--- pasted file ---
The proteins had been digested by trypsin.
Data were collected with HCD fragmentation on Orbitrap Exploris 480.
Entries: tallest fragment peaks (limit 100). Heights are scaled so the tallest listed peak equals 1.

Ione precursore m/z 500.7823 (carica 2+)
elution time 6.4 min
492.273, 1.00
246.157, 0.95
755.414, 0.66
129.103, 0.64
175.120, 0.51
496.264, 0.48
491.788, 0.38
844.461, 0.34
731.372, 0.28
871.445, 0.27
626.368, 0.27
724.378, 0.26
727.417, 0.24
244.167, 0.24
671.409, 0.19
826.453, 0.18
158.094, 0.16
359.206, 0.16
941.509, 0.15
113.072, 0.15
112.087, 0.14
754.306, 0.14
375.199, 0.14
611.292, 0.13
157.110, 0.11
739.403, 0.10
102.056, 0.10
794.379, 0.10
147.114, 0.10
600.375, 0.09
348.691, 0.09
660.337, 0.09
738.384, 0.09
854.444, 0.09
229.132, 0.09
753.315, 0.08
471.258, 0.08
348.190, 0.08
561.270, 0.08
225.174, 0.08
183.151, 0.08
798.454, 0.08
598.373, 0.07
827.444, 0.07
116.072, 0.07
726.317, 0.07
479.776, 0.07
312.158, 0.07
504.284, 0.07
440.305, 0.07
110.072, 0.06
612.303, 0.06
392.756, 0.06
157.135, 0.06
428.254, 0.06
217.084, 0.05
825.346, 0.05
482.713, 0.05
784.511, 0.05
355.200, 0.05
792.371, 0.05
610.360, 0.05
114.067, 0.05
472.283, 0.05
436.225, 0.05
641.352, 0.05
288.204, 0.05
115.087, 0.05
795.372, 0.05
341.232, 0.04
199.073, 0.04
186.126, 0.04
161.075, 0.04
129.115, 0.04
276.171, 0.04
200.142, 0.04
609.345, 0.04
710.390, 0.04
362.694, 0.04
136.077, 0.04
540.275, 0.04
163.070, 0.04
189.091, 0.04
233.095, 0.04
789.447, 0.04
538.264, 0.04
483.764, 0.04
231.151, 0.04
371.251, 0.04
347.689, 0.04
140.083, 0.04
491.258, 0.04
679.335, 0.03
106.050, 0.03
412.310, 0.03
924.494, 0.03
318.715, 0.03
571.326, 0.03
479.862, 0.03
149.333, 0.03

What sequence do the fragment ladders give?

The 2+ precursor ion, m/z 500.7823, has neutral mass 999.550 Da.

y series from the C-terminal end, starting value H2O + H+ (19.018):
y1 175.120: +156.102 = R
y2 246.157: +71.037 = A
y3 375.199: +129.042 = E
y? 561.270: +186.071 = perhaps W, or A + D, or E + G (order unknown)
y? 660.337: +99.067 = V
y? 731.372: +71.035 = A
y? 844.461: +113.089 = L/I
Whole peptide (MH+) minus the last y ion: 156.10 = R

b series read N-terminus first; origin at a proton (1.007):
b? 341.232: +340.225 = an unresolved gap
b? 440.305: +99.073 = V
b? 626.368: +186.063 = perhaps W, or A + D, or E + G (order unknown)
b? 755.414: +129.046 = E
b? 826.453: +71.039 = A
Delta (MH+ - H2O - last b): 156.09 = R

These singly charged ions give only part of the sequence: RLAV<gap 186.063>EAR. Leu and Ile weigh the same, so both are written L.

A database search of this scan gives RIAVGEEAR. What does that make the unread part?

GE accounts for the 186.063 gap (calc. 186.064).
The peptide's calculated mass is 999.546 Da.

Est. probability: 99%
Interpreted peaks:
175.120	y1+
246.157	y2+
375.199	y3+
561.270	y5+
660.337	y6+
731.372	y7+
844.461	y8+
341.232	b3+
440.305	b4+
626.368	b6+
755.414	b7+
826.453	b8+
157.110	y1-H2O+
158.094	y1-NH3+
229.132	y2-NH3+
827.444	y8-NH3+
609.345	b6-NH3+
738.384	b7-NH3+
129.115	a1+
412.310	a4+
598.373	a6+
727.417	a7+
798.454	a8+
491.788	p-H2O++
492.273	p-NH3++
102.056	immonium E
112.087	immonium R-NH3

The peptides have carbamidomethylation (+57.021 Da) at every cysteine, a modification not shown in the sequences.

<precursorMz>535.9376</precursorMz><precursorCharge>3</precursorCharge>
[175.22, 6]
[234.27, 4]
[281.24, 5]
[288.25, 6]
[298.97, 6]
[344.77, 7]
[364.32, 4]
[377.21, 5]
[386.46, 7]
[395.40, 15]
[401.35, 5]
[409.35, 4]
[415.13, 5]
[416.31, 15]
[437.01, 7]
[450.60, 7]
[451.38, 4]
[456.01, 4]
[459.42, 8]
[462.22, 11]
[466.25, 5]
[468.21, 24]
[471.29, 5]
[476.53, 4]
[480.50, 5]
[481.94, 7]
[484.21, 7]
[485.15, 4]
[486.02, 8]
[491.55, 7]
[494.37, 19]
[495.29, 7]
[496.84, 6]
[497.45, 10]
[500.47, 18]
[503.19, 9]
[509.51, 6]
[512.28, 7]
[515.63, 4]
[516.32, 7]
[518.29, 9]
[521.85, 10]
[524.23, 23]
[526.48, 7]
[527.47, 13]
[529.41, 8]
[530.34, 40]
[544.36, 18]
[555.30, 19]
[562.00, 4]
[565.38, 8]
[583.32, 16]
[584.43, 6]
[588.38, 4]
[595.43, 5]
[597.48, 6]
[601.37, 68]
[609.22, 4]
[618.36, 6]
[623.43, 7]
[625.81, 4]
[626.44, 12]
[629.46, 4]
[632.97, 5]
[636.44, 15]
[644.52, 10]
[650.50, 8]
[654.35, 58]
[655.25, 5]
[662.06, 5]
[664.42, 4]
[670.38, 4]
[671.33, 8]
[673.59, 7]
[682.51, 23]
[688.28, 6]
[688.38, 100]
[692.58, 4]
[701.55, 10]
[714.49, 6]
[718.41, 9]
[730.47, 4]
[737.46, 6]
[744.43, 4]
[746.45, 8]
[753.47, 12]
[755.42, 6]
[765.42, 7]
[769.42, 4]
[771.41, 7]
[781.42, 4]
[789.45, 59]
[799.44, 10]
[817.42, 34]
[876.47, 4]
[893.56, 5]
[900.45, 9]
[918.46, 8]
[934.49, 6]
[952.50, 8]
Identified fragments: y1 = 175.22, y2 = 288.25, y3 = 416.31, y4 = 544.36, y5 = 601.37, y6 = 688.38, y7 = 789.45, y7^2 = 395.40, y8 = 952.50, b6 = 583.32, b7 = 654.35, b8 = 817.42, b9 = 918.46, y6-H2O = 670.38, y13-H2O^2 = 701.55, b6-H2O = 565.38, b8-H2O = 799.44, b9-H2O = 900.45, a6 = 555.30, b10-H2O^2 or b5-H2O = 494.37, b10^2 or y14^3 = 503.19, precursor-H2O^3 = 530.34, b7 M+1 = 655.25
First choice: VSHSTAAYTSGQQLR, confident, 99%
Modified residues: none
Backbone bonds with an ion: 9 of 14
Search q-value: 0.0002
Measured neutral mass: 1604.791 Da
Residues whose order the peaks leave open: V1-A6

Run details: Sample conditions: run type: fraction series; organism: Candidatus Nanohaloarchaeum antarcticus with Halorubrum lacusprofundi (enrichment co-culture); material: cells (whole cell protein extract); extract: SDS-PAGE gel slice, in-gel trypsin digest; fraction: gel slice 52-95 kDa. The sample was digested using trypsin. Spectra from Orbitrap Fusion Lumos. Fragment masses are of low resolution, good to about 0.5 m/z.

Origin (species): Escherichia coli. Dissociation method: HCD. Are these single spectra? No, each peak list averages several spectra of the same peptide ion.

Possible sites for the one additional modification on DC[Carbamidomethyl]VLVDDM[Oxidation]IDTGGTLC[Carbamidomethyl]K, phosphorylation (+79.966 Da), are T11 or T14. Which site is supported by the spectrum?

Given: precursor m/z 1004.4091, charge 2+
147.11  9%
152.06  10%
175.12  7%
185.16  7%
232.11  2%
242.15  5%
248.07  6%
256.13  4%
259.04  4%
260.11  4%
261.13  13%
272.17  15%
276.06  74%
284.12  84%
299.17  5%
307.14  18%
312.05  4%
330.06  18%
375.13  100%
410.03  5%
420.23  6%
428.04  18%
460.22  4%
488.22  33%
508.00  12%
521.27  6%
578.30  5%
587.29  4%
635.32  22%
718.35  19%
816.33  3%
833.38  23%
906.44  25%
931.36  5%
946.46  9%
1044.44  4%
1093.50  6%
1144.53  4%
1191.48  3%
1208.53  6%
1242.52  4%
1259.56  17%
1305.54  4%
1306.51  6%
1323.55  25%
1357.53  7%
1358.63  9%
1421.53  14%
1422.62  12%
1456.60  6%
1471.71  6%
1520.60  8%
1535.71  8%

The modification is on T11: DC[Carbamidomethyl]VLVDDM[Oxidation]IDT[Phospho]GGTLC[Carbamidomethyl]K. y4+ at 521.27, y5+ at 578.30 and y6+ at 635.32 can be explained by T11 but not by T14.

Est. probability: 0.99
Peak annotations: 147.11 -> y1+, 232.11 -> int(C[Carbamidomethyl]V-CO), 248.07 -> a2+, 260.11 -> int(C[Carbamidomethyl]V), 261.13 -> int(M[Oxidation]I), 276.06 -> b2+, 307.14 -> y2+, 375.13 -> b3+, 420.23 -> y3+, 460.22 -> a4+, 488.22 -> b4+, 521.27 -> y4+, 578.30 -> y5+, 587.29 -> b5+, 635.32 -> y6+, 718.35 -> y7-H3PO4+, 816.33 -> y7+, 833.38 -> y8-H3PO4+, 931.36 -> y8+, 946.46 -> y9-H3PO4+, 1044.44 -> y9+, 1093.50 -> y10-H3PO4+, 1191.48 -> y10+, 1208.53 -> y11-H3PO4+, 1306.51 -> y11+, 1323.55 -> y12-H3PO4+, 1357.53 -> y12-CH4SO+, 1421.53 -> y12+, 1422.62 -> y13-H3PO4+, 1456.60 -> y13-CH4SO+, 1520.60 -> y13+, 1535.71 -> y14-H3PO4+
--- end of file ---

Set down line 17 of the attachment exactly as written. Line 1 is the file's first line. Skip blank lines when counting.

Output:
724.378, 0.26